Wellington Regional Aria Contest: Dame Malvina Major Prize


Wellington Regional Aria Contest Final: Hutt Valley Performing Arts Competitions Society; Adjudicator: Angela Gorton. Finalists: Rose Blake, Kieran Rayner, Amelia Berry, Elitsa Kappatos, Olga Gryniewicz. Pianists: Catherine McKay and Emily Mair

St Andrew’s on The Terrace. Sunday 23 August 2009

In recent years what used to be the Aria Contest of the Hutt Valley Performing Arts Competitions Society has struggled to survive. For many years it was The Evening Post Aria, but after The Dominion and The Evening Post merged in 2002, the paper dispensed with that responsibility. It has now been taken under the wing of the Dame Malvina Major Foundation and the first prize is now a generous $4000.

That being so, it was surprising that there were only five entrants to the aria competition, compared with more than 20 in some earlier years. There was a clash with the aria contest in Dunedin and there were other apparently competing events that prevented many singers from other parts of the country from taking part this year.

The adjudicator was Angela Gorton. The accompanist Catherine Norton who gave the most sensitive support to all but one of the singers; Emily Mair accompanied Kieran Rayner.

All singers were between 20 and 22 years of age, and all but one of them had appeared in the New Zealand School of Music’s production of Semele.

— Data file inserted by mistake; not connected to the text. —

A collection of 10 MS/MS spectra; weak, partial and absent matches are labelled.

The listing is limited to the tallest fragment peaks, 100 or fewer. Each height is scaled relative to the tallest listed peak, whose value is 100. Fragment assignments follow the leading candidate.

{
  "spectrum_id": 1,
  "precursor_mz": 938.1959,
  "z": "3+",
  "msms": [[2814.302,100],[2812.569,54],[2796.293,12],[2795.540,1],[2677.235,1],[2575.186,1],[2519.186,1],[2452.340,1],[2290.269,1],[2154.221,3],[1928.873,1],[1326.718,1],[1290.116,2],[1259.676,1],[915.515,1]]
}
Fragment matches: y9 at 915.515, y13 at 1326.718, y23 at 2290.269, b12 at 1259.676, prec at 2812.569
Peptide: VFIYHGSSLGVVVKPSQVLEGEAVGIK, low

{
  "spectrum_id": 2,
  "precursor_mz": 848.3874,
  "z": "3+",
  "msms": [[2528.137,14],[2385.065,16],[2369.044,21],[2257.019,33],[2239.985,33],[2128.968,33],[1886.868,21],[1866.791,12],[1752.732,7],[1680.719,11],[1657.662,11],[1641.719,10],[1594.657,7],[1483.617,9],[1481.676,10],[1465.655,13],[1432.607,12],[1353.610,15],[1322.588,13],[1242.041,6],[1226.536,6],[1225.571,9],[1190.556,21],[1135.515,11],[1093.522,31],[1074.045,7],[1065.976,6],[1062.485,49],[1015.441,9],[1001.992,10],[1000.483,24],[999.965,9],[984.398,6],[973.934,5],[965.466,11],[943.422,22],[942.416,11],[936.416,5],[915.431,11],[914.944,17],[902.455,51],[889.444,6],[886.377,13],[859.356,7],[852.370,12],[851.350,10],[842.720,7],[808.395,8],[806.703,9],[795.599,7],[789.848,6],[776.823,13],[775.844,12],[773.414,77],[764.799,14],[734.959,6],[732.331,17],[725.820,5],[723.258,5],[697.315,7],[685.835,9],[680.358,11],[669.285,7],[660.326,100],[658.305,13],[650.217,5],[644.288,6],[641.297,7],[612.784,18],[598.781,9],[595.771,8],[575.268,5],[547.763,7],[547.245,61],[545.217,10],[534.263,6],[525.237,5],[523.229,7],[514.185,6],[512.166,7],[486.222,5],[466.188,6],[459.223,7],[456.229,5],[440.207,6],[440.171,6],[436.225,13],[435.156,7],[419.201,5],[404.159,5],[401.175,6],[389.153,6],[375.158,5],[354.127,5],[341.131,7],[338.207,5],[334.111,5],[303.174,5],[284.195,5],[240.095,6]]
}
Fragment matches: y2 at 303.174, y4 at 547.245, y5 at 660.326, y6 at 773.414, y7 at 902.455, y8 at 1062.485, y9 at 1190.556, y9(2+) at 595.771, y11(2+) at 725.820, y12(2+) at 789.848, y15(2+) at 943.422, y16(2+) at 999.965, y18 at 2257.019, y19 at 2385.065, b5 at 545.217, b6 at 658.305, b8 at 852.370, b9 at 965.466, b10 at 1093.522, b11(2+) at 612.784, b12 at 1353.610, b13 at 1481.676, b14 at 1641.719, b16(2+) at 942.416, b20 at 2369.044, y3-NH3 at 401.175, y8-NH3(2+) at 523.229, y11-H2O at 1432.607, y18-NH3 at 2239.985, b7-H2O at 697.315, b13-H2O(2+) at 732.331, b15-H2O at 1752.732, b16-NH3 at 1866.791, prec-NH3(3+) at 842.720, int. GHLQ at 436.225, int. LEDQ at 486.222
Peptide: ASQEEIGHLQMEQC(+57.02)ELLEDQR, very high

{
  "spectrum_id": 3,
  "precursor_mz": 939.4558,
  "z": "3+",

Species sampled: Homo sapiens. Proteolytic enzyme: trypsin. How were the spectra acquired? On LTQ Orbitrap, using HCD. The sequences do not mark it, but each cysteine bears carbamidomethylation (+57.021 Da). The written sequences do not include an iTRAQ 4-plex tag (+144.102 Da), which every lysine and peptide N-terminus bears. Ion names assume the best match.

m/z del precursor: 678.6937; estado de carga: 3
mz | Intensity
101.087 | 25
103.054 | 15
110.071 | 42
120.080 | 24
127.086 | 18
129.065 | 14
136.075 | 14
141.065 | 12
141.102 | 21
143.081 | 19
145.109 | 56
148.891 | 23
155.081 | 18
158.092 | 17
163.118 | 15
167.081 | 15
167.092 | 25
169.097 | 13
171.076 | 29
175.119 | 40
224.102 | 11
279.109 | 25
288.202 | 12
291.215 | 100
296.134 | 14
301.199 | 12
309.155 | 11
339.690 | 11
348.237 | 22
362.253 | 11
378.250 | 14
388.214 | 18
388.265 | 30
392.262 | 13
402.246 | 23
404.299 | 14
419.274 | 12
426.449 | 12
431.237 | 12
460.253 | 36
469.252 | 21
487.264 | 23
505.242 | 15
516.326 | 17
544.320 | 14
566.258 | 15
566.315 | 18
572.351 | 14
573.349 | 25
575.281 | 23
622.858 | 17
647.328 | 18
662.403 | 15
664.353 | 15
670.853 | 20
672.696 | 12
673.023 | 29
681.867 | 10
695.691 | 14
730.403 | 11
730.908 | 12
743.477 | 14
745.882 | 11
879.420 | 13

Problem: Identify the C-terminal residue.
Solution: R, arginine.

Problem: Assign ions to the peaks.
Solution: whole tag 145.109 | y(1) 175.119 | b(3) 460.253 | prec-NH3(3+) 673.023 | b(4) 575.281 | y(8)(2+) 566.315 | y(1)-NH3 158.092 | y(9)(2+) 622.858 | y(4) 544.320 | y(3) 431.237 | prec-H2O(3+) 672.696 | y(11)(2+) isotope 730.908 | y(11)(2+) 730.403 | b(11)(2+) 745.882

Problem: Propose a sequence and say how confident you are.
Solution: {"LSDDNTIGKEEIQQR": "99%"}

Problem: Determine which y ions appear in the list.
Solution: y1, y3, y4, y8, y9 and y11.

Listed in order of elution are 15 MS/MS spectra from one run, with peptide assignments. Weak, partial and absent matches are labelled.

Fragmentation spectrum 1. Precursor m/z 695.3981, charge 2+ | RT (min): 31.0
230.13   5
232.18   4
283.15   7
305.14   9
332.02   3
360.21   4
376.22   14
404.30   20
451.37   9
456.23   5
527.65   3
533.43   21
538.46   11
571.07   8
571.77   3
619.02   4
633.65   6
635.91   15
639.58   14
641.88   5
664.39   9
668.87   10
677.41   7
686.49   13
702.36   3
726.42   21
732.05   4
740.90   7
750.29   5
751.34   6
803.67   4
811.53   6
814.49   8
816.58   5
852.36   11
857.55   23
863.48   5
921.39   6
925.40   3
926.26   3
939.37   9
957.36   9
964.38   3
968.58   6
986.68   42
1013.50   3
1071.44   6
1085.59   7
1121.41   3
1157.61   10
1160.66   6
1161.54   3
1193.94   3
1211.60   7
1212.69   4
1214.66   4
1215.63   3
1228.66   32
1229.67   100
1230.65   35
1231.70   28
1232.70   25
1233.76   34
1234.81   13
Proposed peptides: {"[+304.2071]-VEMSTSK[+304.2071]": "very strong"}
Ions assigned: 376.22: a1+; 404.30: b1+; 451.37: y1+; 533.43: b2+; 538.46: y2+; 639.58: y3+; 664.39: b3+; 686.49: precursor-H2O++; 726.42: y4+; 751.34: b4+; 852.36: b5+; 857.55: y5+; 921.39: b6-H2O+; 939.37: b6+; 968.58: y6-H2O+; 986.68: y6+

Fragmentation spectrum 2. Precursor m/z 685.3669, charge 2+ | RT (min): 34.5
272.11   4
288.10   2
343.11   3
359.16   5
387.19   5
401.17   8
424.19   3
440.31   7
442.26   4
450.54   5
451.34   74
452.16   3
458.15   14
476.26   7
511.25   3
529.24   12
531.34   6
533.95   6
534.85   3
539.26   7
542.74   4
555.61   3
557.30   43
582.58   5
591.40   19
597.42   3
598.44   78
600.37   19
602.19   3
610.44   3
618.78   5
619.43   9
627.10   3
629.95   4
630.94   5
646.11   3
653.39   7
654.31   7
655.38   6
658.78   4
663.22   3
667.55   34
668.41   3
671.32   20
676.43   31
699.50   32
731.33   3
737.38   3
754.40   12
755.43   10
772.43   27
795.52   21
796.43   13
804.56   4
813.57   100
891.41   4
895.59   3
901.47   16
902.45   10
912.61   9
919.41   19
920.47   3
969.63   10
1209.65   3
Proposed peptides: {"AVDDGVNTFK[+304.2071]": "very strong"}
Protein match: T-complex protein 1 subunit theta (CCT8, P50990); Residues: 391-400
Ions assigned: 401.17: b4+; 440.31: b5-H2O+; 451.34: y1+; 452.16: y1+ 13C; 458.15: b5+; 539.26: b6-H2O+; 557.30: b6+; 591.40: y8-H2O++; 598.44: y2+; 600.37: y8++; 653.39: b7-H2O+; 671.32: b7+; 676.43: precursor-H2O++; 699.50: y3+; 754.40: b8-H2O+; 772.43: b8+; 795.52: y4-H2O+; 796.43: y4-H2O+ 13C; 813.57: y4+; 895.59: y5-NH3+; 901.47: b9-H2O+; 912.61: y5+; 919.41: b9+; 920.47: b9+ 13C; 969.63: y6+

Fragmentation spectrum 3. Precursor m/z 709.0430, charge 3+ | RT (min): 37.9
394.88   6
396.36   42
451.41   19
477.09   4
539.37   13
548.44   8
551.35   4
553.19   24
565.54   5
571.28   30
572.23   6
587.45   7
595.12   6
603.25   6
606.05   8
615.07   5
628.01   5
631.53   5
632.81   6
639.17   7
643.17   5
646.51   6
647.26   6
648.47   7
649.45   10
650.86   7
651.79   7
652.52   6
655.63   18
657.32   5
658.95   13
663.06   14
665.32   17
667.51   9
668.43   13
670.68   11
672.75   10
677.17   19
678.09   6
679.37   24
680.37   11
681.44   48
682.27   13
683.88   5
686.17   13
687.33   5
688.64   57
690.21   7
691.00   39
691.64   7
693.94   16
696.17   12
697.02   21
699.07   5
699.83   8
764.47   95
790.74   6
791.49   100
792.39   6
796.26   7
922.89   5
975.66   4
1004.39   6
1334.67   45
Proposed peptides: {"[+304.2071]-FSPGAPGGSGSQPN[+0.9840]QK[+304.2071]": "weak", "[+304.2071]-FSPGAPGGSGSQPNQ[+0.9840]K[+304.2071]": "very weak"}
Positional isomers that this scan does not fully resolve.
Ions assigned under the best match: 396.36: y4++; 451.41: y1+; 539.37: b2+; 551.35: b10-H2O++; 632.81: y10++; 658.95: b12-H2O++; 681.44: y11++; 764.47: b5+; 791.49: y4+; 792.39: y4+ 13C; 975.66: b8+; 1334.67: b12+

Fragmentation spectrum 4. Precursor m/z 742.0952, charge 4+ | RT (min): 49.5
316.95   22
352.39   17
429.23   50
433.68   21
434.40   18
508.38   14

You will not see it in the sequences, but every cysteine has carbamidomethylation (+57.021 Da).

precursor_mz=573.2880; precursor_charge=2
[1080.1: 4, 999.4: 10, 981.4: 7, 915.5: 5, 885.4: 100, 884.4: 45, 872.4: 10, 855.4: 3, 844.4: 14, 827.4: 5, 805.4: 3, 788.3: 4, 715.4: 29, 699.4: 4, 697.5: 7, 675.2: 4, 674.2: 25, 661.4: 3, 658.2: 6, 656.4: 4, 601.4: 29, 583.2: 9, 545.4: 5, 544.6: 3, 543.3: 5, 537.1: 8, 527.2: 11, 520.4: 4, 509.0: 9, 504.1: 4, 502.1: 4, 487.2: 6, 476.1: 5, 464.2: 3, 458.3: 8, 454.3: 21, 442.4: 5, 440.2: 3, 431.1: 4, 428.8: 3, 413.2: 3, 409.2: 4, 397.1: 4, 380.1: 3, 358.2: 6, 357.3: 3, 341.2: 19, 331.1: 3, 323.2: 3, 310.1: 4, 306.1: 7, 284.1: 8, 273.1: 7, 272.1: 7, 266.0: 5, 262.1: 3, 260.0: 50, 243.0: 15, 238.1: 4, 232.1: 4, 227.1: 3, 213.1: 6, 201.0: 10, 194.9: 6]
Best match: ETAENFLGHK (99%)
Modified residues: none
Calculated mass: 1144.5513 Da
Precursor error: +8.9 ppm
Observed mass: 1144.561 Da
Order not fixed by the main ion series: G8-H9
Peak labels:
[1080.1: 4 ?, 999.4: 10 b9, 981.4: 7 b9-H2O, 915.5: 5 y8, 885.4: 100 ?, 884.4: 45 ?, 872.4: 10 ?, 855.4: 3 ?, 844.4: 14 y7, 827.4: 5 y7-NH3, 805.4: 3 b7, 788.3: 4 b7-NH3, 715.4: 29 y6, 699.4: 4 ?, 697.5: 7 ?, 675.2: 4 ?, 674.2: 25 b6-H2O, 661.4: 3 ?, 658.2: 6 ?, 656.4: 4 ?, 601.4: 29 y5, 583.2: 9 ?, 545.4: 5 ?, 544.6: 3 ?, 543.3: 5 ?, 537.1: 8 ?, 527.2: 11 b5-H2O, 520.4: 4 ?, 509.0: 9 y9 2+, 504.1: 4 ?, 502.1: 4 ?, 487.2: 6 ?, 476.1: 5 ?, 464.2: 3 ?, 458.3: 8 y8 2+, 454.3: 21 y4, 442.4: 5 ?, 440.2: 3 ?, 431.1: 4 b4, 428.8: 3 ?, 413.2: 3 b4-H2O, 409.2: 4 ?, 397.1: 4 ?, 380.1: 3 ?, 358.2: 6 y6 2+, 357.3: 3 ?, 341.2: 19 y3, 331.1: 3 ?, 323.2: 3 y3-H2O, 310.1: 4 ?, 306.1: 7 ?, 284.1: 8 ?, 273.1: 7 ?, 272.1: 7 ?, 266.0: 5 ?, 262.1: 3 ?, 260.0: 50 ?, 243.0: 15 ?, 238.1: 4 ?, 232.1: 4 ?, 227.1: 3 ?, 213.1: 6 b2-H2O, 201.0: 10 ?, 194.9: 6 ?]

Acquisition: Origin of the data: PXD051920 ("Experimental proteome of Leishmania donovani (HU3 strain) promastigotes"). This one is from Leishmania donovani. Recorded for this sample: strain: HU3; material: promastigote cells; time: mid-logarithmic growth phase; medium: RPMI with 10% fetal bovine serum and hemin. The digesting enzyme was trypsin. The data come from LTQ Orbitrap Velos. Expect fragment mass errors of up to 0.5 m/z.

The first contestant was Rose Blake who was the alternate Semele. She chose Marzelline’s aria from Fidelio, ‘O wär ich schon mit dir vereint’. It is usually hard to take the first position in such a contest and nervousness and probably inadequate warming up affected her voice which, though proving quite strong, was tight and her phrasing uneven. It was no surprise that her second aria, ‘I’ll take no less’, from Semele, found her in much better shape, more practised and confident in her gestures as a result of the stage experience.

Kieran Rayner, who had sung the role of Athamus in Semele, made a singular impression at once, singing the aria ‘Mein Sehnen, mein Wähne’ from Korngold’s Die tote Stadt, letting the audience realize that there’s more to it that the familiar Marietta’s Lied. He showed a naturally attractive voice, with comfortable delivery, never under pressure. His second aria showed similar accomplishment, from a contrasting opera style, Ambroise Thomas ‘other’ opera, Hamlet: ‘O vin, dissipe la tristesse’ (not something that you’ll find in the Shakespeare version). He sang with flair, in good French, his rhythm, phrasing and dynamics all under fine discipline. I had no doubt that he would be hard to beat in this small field.